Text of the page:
"Take with you Paul Verlaine's Fêtes galantes and this little magical book will return to you, gently, harmoniously and delightfully sad, the ideal and enchanted world of the divine master of love comedies, the great and sublime Watteau, that the 19th century has just rediscovered"
These words are part of a review of April 19, 1869, that the poet Théodore de Banville wrote after the publication of the poetry collection Fêtes galantes, by his friend Paul Verlaine [...]
"Evenings on the Roof" was a chamber music series launched in Los Angeles in 1939. The venue was Peter Yates and Frances Mullen’ home, music critic and pianist (among other things) respectively. At that time, it wasn't easy to listen to contemporary music in the usual circuits, and many people missed it in that city, especially the exiled German musicians who gathered there. Weekly, Yates and Mullen used to offer new music for a small audience; the first concert was dedicated to Bartók and the series included premieres from Schoenberg and Stravinsky [...]
Moritz von Schwind arrived at Munich in 1828 to learn under Peter von Cornelius, Professor at the Academy of Fine Arts (two decades later, Schwind also became a Professor at the same art academy). Munich was at that time a much more stimulating place for artists than Vienna, where Schwind was born and had lived until then; King Ludwig I of Bavaria was an art lover (he founded the Glyptothek and the Neue Pinakothek, for example) and there were plenty of opportunities for young painters.
Musical works with choir and soloists are customary in symphonic seasons: symphonies such as Beethoven's Ninth or some by Mahler, masses, oratorios... even operas presented in concert version. But, as so often happens, some works are regularly programmed and some others, really beautiful, are hardly performed. Among these, Rosamunde, D. 797, a work by Franz Schubert that (please allow me some advice) run to listen to it if you haven’t done it yet.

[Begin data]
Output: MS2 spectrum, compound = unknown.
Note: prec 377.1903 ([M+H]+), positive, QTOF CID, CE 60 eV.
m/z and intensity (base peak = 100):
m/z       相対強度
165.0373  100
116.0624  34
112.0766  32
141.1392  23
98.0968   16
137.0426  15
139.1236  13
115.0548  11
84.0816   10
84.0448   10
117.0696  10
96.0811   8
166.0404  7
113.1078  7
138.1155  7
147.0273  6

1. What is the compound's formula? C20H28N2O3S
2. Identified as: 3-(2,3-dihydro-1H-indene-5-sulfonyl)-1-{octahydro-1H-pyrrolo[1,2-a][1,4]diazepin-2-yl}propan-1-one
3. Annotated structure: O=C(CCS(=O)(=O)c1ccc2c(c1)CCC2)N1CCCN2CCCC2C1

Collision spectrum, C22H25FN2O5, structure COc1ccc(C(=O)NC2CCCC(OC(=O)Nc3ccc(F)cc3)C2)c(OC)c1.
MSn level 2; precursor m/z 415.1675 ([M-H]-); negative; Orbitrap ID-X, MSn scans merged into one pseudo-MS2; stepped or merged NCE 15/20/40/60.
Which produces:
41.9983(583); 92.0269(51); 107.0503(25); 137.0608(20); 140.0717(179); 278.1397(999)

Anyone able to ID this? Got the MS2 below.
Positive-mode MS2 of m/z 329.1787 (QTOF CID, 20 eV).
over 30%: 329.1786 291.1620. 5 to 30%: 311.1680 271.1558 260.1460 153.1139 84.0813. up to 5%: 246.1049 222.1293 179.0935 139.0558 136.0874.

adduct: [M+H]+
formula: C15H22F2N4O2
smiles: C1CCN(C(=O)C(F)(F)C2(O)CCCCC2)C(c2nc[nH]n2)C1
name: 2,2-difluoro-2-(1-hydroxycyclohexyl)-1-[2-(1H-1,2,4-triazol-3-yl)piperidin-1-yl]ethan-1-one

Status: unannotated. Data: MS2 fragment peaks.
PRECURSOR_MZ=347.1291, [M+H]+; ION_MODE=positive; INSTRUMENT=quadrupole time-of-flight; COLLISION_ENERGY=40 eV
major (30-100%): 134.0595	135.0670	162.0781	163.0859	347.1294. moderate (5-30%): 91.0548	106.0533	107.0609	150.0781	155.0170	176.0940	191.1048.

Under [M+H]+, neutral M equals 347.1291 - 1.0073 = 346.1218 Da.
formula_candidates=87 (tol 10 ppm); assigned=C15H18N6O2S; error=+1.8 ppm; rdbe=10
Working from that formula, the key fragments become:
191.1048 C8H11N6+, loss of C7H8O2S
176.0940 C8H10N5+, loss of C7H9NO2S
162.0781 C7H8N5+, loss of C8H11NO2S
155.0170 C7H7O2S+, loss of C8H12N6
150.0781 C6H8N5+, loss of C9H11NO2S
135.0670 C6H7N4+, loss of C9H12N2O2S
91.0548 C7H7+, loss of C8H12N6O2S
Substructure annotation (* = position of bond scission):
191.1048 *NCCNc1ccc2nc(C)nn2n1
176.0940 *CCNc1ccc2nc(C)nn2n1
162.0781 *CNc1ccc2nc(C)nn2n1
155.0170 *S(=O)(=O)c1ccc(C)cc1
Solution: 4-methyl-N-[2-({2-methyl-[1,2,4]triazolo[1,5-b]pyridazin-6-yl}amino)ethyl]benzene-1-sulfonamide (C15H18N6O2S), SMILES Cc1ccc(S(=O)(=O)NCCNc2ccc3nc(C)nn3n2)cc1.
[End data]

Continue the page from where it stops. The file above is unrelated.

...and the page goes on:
The second edition of Horace Walpole's The Castle of Otranto (first published in 1764) was subtitled “a Gothic novel”. Romanticism embraced this new genre with great enthusiasm and bookshelves began to fill up with freshly printed supernatural episodes, a trend that lasted until the Victorian era (I must admit that gothic novel is also well represented on my bookshelves).
Robert Schumann was a grown man at his thirty when he started composing lieder at a stretch, masterpiece after masterpiece; Today, when discounted tickets in concerts are for under-35-olds, it may seem he was a young man, but no doubt he was a grown man. However, everyone has a past, Schumann, too, and today we're listening to one of the songs he wrote when he was a young man, at his seventeen or eighteen; It is not a masterpiece, but who needs it?